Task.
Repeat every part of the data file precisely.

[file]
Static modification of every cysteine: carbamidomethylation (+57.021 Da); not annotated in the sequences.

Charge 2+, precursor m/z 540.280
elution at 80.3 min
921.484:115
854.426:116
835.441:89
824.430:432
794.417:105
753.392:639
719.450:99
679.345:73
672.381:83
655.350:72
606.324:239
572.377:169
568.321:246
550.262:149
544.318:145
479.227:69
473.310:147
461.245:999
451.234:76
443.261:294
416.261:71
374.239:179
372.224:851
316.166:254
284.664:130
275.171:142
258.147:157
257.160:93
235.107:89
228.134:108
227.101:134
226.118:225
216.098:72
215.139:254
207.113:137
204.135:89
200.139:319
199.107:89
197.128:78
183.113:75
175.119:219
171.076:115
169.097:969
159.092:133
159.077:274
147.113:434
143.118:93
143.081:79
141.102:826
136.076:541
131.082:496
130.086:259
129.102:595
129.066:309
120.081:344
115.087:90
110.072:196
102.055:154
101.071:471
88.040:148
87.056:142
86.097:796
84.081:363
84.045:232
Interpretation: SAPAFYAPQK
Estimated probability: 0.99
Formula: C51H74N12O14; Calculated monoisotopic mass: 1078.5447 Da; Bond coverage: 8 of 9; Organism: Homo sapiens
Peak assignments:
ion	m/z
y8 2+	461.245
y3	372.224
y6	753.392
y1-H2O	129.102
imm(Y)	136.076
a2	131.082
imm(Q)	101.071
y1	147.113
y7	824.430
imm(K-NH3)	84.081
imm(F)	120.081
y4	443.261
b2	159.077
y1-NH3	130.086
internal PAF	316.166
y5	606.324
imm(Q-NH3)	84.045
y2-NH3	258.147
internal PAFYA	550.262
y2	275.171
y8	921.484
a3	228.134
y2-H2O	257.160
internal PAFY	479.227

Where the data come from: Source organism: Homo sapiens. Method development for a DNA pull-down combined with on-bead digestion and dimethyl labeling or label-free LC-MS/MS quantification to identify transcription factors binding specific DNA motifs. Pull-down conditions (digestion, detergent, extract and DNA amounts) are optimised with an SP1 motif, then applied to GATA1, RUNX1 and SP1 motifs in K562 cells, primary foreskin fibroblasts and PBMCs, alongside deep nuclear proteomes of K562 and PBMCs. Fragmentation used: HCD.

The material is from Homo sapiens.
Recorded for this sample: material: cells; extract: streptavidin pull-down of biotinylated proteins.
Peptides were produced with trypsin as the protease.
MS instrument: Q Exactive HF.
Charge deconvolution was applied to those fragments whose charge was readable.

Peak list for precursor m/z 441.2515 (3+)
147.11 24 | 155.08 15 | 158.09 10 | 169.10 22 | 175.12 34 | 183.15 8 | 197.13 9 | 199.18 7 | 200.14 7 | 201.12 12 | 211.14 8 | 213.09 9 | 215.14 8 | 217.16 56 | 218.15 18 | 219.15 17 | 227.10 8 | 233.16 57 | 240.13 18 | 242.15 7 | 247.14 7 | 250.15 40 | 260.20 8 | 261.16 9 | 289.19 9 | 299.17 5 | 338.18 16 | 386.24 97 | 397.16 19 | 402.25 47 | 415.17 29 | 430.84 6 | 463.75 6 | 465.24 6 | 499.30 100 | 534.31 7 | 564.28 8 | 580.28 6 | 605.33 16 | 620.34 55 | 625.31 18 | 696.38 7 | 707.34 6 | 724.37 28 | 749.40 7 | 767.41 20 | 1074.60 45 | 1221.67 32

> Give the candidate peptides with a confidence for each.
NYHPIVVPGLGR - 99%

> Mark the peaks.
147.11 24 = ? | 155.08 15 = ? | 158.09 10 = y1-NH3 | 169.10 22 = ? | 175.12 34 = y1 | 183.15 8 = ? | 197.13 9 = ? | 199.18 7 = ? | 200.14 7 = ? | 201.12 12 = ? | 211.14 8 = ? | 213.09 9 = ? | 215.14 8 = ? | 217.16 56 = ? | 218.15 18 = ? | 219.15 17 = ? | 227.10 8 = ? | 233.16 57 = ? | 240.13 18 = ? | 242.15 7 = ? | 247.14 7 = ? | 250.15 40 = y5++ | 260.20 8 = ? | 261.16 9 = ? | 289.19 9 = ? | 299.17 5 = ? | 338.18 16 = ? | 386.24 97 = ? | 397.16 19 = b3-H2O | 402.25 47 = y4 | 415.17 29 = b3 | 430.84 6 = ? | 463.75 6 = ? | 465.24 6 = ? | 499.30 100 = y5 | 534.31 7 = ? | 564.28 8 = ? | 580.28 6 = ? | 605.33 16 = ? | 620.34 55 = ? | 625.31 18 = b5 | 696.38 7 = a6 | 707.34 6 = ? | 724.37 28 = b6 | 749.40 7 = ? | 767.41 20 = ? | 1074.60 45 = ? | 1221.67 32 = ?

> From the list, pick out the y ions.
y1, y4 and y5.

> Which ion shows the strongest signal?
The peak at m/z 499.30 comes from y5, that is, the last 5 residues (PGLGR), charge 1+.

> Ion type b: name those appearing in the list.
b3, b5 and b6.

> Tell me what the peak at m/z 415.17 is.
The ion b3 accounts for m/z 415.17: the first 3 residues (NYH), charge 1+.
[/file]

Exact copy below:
Static modification of every cysteine: carbamidomethylation (+57.021 Da); not annotated in the sequences.

Charge 2+, precursor m/z 540.280
elution at 80.3 min
921.484:115
854.426:116
835.441:89
824.430:432
794.417:105
753.392:639
719.450:99
679.345:73
672.381:83
655.350:72
606.324:239
572.377:169
568.321:246
550.262:149
544.318:145
479.227:69
473.310:147
461.245:999
451.234:76
443.261:294
416.261:71
374.239:179
372.224:851
316.166:254
284.664:130
275.171:142
258.147:157
257.160:93
235.107:89
228.134:108
227.101:134
226.118:225
216.098:72
215.139:254
207.113:137
204.135:89
200.139:319
199.107:89
197.128:78
183.113:75
175.119:219
171.076:115
169.097:969
159.092:133
159.077:274
147.113:434
143.118:93
143.081:79
141.102:826
136.076:541
131.082:496
130.086:259
129.102:595
129.066:309
120.081:344
115.087:90
110.072:196
102.055:154
101.071:471
88.040:148
87.056:142
86.097:796
84.081:363
84.045:232
Interpretation: SAPAFYAPQK
Estimated probability: 0.99
Formula: C51H74N12O14; Calculated monoisotopic mass: 1078.5447 Da; Bond coverage: 8 of 9; Organism: Homo sapiens
Peak assignments:
ion	m/z
y8 2+	461.245
y3	372.224
y6	753.392
y1-H2O	129.102
imm(Y)	136.076
a2	131.082
imm(Q)	101.071
y1	147.113
y7	824.430
imm(K-NH3)	84.081
imm(F)	120.081
y4	443.261
b2	159.077
y1-NH3	130.086
internal PAF	316.166
y5	606.324
imm(Q-NH3)	84.045
y2-NH3	258.147
internal PAFYA	550.262
y2	275.171
y8	921.484
a3	228.134
y2-H2O	257.160
internal PAFY	479.227

Where the data come from: Source organism: Homo sapiens. Method development for a DNA pull-down combined with on-bead digestion and dimethyl labeling or label-free LC-MS/MS quantification to identify transcription factors binding specific DNA motifs. Pull-down conditions (digestion, detergent, extract and DNA amounts) are optimised with an SP1 motif, then applied to GATA1, RUNX1 and SP1 motifs in K562 cells, primary foreskin fibroblasts and PBMCs, alongside deep nuclear proteomes of K562 and PBMCs. Fragmentation used: HCD.

The material is from Homo sapiens.
Recorded for this sample: material: cells; extract: streptavidin pull-down of biotinylated proteins.
Peptides were produced with trypsin as the protease.
MS instrument: Q Exactive HF.
Charge deconvolution was applied to those fragments whose charge was readable.

Peak list for precursor m/z 441.2515 (3+)
147.11 24 | 155.08 15 | 158.09 10 | 169.10 22 | 175.12 34 | 183.15 8 | 197.13 9 | 199.18 7 | 200.14 7 | 201.12 12 | 211.14 8 | 213.09 9 | 215.14 8 | 217.16 56 | 218.15 18 | 219.15 17 | 227.10 8 | 233.16 57 | 240.13 18 | 242.15 7 | 247.14 7 | 250.15 40 | 260.20 8 | 261.16 9 | 289.19 9 | 299.17 5 | 338.18 16 | 386.24 97 | 397.16 19 | 402.25 47 | 415.17 29 | 430.84 6 | 463.75 6 | 465.24 6 | 499.30 100 | 534.31 7 | 564.28 8 | 580.28 6 | 605.33 16 | 620.34 55 | 625.31 18 | 696.38 7 | 707.34 6 | 724.37 28 | 749.40 7 | 767.41 20 | 1074.60 45 | 1221.67 32

> Give the candidate peptides with a confidence for each.
NYHPIVVPGLGR - 99%

> Mark the peaks.
147.11 24 = ? | 155.08 15 = ? | 158.09 10 = y1-NH3 | 169.10 22 = ? | 175.12 34 = y1 | 183.15 8 = ? | 197.13 9 = ? | 199.18 7 = ? | 200.14 7 = ? | 201.12 12 = ? | 211.14 8 = ? | 213.09 9 = ? | 215.14 8 = ? | 217.16 56 = ? | 218.15 18 = ? | 219.15 17 = ? | 227.10 8 = ? | 233.16 57 = ? | 240.13 18 = ? | 242.15 7 = ? | 247.14 7 = ? | 250.15 40 = y5++ | 260.20 8 = ? | 261.16 9 = ? | 289.19 9 = ? | 299.17 5 = ? | 338.18 16 = ? | 386.24 97 = ? | 397.16 19 = b3-H2O | 402.25 47 = y4 | 415.17 29 = b3 | 430.84 6 = ? | 463.75 6 = ? | 465.24 6 = ? | 499.30 100 = y5 | 534.31 7 = ? | 564.28 8 = ? | 580.28 6 = ? | 605.33 16 = ? | 620.34 55 = ? | 625.31 18 = b5 | 696.38 7 = a6 | 707.34 6 = ? | 724.37 28 = b6 | 749.40 7 = ? | 767.41 20 = ? | 1074.60 45 = ? | 1221.67 32 = ?

> From the list, pick out the y ions.
y1, y4 and y5.

> Which ion shows the strongest signal?
The peak at m/z 499.30 comes from y5, that is, the last 5 residues (PGLGR), charge 1+.

> Ion type b: name those appearing in the list.
b3, b5 and b6.

> Tell me what the peak at m/z 415.17 is.
The ion b3 accounts for m/z 415.17: the first 3 residues (NYH), charge 1+.